This article is a shortened and rewritten version of “‘Is it conceivable to decolonize the collections from Western museums of modern and contemporary art?’. Theoretical and practical aspects.” Muséologies 10th anniversary issue, October 2017.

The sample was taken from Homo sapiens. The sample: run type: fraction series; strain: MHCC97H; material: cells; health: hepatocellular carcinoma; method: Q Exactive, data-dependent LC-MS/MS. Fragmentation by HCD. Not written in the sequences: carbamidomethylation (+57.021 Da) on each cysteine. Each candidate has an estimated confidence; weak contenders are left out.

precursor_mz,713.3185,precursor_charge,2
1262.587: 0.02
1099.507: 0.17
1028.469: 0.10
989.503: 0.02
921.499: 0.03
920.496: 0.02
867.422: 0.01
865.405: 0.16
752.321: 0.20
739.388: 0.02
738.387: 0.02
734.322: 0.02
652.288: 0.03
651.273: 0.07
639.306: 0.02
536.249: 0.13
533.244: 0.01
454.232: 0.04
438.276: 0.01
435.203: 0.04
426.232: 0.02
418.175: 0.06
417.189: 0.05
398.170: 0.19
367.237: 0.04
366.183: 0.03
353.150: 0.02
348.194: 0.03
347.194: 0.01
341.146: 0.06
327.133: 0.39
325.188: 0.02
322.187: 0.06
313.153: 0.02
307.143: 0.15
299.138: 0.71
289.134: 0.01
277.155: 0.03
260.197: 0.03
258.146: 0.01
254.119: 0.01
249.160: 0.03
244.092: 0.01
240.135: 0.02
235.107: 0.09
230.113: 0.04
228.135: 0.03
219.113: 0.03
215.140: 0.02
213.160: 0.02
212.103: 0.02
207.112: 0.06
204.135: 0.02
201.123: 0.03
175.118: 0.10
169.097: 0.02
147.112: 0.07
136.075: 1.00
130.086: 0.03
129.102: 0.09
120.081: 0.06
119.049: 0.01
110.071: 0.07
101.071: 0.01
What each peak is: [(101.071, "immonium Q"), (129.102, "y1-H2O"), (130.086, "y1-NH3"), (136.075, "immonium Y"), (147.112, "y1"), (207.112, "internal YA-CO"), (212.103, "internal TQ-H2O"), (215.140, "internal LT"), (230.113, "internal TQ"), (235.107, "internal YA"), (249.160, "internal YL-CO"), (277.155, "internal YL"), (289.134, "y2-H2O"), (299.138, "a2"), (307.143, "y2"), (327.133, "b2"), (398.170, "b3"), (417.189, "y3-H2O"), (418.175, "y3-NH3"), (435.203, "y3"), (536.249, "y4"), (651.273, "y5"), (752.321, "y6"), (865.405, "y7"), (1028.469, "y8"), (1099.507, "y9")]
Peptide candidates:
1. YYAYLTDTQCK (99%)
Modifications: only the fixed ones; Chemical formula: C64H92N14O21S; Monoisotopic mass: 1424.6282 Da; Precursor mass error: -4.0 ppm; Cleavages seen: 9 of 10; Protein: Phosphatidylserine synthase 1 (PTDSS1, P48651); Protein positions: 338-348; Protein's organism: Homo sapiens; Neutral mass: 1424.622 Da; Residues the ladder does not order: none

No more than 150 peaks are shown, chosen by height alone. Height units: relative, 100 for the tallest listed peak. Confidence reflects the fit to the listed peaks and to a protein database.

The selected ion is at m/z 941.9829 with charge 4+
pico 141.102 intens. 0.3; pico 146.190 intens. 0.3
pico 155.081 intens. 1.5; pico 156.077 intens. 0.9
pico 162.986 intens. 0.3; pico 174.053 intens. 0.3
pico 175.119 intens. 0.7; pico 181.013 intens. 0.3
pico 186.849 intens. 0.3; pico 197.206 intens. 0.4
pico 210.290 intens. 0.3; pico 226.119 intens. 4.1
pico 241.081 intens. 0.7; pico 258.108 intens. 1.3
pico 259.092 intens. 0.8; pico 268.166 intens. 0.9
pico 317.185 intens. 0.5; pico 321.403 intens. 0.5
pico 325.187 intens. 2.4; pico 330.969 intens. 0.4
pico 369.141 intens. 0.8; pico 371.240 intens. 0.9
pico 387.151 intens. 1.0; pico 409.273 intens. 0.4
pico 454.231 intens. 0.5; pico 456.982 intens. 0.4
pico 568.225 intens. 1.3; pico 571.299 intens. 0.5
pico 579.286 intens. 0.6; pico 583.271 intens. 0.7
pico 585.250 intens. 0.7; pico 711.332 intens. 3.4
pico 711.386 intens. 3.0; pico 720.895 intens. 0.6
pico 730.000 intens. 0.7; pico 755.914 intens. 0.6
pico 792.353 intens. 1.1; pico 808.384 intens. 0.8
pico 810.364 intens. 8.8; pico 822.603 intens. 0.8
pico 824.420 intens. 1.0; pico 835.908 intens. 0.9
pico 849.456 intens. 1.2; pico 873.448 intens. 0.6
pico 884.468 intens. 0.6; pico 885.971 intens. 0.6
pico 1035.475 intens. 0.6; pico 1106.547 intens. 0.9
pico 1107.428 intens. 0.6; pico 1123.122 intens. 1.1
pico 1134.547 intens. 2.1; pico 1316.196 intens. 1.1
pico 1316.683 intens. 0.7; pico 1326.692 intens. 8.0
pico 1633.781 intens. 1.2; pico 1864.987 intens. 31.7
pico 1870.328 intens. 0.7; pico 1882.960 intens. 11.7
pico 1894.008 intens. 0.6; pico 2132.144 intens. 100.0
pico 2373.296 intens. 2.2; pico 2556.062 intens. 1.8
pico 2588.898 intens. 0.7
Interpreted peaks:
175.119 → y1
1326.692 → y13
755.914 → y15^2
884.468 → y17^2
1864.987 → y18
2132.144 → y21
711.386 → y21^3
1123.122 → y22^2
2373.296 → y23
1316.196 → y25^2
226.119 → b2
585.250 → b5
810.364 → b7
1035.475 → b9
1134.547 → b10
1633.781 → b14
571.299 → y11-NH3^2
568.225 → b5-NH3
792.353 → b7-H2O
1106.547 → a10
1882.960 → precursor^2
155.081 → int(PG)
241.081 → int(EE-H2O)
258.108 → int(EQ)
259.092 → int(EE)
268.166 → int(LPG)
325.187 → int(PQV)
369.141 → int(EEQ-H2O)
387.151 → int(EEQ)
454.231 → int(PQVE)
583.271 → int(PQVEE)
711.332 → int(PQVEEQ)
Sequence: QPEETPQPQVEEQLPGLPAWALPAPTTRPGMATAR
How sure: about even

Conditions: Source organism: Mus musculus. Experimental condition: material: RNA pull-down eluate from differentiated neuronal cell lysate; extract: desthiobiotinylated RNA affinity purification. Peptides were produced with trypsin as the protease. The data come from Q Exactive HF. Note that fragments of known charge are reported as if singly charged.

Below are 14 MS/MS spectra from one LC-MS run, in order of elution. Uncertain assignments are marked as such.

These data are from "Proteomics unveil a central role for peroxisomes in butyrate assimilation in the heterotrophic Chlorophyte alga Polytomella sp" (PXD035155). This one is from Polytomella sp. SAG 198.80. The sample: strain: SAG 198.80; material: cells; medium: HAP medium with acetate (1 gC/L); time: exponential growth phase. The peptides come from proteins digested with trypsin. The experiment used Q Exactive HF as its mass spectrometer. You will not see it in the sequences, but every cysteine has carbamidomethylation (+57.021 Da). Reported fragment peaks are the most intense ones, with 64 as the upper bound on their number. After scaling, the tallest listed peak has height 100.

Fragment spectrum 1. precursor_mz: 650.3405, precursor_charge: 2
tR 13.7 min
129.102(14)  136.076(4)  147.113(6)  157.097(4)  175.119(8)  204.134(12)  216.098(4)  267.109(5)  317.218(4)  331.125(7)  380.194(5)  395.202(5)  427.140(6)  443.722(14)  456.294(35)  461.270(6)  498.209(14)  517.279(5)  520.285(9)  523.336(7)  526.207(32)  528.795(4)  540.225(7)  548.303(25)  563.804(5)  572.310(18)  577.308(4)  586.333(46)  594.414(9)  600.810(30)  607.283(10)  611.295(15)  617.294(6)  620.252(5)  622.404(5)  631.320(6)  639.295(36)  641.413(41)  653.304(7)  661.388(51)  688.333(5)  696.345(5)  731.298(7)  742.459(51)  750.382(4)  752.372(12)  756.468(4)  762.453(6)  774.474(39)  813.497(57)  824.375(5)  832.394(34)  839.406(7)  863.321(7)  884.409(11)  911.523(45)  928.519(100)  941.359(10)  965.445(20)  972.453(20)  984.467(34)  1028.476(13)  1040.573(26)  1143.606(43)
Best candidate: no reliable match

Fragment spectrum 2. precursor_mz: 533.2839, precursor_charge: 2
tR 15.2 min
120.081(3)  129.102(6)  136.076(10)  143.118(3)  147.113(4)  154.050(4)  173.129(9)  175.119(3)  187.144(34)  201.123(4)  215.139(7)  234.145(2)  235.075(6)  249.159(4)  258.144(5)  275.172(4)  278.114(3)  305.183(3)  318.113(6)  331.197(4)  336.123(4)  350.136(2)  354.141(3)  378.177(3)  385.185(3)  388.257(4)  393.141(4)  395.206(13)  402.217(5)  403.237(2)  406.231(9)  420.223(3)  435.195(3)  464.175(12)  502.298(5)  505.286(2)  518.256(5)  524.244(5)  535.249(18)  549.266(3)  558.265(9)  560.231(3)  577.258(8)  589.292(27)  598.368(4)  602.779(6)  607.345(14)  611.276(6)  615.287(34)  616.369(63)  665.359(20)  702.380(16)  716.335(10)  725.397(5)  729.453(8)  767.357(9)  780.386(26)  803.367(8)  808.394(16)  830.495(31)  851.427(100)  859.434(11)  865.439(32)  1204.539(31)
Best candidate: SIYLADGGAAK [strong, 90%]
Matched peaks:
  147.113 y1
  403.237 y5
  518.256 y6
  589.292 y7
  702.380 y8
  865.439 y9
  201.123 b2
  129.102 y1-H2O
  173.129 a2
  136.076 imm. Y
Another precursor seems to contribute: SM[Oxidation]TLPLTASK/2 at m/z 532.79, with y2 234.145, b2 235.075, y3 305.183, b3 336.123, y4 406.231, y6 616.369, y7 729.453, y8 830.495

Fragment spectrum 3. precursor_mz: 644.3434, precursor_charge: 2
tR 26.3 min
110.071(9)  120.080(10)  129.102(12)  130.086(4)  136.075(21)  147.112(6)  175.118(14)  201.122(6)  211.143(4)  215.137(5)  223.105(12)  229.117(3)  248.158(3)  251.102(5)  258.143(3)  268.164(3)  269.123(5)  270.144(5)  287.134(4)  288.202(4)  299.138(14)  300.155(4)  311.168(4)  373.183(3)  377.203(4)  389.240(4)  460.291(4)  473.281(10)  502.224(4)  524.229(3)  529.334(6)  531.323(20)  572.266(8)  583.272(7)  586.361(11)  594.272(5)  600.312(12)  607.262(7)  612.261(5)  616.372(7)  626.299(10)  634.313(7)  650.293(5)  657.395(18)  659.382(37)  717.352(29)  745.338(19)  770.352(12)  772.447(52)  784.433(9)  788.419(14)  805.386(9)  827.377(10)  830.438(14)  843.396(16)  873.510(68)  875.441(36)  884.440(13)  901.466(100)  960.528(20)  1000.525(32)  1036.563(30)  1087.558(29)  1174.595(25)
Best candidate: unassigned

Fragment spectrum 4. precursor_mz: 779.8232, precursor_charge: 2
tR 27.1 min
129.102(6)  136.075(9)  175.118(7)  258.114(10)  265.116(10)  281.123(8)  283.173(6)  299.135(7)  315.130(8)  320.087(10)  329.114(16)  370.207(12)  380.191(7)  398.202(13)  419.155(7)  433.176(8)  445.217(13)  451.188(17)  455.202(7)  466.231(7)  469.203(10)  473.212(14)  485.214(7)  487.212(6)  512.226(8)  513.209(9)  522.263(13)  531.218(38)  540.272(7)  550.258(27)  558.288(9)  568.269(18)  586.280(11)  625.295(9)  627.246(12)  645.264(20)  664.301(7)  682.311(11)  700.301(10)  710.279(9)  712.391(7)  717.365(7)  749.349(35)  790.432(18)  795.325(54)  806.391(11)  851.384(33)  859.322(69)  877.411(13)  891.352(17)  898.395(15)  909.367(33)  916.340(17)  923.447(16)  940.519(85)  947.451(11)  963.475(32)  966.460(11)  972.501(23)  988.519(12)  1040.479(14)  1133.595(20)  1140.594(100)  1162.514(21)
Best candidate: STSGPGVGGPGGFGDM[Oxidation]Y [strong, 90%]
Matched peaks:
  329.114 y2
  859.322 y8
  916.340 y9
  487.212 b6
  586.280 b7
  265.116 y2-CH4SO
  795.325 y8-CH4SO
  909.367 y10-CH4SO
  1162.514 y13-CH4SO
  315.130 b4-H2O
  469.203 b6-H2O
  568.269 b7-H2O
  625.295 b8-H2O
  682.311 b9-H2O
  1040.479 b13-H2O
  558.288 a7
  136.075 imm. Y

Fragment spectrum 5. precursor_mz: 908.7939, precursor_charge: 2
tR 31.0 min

Trained in curatorial studies, Dr. Marie-Laure Allain Bonilla specializes in the history of exhibitions—her PhD dissertation highlights an untold history of the uses of postcolonial theories by curatorial practices in contemporary art since the 1980s. Her primary research concerns museum acquisition policies in the global era and the possibilities to decolonize institutional practices through collaborations, both in the West and in former colonized areas. She has published on subjects such as the biennial phenomenon (particularly the Johannesburg biennale), on museum and curatorial studies, as well as on contemporary art practices challenging Western prerogatives. Apart from working on a book based on her PhD dissertation, she is currently coediting a book of collected papers for an international conference she co-organized in 2015 at the University of Rennes 2 on feminist, queer, and decolonial subjectivities in contemporary art. Allain Bonilla has taught at University of Rennes 2, where she was involved in the Curatorial Studies M.A. program, and in January 2016 she joined the University of Basel for her post-doctoral research. She is a member of the Global Art Prospective program at the Institut National d’Histoire de l’Art (INHA) in Paris.